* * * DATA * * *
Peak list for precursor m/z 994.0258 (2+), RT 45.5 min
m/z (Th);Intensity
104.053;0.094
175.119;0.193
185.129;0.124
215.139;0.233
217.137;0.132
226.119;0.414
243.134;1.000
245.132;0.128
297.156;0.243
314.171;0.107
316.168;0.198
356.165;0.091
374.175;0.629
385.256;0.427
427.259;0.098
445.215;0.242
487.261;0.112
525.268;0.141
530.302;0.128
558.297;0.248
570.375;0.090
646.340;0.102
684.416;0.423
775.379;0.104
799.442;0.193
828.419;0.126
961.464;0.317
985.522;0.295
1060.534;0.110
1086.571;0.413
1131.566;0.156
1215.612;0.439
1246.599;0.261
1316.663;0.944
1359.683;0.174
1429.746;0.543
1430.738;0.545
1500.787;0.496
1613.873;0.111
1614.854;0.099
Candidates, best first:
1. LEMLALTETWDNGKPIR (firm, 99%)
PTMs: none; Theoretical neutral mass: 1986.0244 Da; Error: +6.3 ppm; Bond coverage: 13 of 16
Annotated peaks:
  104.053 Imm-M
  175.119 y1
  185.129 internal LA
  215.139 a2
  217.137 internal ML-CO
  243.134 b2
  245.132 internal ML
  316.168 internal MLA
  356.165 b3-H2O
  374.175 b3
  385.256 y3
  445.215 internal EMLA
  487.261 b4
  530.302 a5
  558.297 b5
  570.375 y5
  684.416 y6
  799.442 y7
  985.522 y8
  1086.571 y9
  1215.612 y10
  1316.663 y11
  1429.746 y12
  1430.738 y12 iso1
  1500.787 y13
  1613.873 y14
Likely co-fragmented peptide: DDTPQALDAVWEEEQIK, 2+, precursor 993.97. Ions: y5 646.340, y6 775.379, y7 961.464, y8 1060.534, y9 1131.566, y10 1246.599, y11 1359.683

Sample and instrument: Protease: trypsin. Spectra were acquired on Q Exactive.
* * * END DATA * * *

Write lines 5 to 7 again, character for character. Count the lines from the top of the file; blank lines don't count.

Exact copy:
185.129;0.124
215.139;0.233
217.137;0.132